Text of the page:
Comment: Why Amazon Is My #1 Attacker

"The need to establish reputation information from cloud instances can't be ignored in the world of the incident responder", says Constantine
"The need to establish reputation information from cloud instances can't be ignored in the world of the incident responder", says Constantine

A few years ago I built my first incident response workflow automation system; one of the key features was the automatic retrieval of all publicly available information about external hosts showing up in correlated logs. By populating this database with all the GeoIP information about hosts observed in alerts, I produced some interesting statistics from real data (instead of mere perception) on attackers. The most (initially) surprising discovery was that the organization most of our attacks originated from was

It didn't take more than a second to realize that the source was not Amazon the book seller, but Amazon the cloud hosting provider: the ease of provisioning up temporary hosts, running an operation on them and then rapidly deleting the instance. Attackers have, perhaps, more interest in agility than defenders do; certainly more options to achieve it.

To me, this was the final nail in the coffin for a technique that had been dying on the vine for some years – network-based blacklisting. We've adapted ourselves, of course: more real-time feeds of independent IP addresses and uniform resource identifiers (URIs) are available, and the systems to maintain the timeliness of these feeds are improving. However, they don't address something of vital importance to the incident responder: attribution.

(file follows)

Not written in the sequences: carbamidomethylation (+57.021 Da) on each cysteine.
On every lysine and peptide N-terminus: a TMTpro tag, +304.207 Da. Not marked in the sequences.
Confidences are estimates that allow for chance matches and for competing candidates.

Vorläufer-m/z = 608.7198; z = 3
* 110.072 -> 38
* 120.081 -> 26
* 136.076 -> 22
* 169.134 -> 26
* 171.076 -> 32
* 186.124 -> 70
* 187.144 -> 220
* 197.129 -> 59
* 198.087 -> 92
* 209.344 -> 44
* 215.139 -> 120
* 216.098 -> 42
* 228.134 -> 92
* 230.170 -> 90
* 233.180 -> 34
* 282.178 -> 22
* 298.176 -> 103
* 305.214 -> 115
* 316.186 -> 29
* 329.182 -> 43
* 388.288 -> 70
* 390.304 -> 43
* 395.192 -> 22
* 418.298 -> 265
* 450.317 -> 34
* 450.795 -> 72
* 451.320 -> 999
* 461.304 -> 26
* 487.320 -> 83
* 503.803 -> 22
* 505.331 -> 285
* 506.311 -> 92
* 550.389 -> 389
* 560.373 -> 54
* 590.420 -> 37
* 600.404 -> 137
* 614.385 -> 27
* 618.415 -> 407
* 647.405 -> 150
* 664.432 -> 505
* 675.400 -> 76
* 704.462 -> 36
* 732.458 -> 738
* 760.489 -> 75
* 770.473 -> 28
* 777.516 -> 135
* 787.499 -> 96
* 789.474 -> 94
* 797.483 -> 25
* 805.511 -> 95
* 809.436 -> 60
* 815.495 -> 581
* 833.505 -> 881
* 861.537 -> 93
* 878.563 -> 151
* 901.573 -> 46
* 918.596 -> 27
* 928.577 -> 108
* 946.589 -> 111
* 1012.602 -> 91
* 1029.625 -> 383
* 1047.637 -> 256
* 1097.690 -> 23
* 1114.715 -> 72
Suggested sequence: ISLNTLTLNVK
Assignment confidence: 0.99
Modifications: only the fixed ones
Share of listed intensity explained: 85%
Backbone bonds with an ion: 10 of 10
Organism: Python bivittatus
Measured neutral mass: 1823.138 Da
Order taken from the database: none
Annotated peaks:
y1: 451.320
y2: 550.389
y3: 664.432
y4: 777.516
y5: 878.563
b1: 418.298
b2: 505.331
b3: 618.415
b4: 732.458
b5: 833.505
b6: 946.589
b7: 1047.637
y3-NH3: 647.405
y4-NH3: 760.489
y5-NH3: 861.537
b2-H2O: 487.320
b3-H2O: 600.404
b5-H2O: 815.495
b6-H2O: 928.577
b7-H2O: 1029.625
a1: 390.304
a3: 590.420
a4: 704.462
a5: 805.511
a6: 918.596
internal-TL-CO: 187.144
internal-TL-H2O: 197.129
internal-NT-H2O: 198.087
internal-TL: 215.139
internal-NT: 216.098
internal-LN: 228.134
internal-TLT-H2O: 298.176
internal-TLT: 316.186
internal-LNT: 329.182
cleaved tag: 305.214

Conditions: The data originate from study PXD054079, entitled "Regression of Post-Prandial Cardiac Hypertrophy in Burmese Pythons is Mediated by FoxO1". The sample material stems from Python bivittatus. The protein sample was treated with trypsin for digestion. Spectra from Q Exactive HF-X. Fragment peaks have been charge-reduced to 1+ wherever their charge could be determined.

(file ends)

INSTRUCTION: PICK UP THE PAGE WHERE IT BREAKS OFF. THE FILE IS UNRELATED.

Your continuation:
Let me tell you a tale from the front lines…

I was hunting down an active attack – endpoints had been compromised and they had migrated to using stolen credentials to access the network directly without further use of the remote access trojan on the compromised system. As I watched our attackers access the network from multiple locations, I began to build a profile of them: what hours were they active, their time zones, the number of people acting together. Finally, I realized something from the connection authentication information: the connections from multiple remote locations were actually only from a single host – a cloud-provisioned host.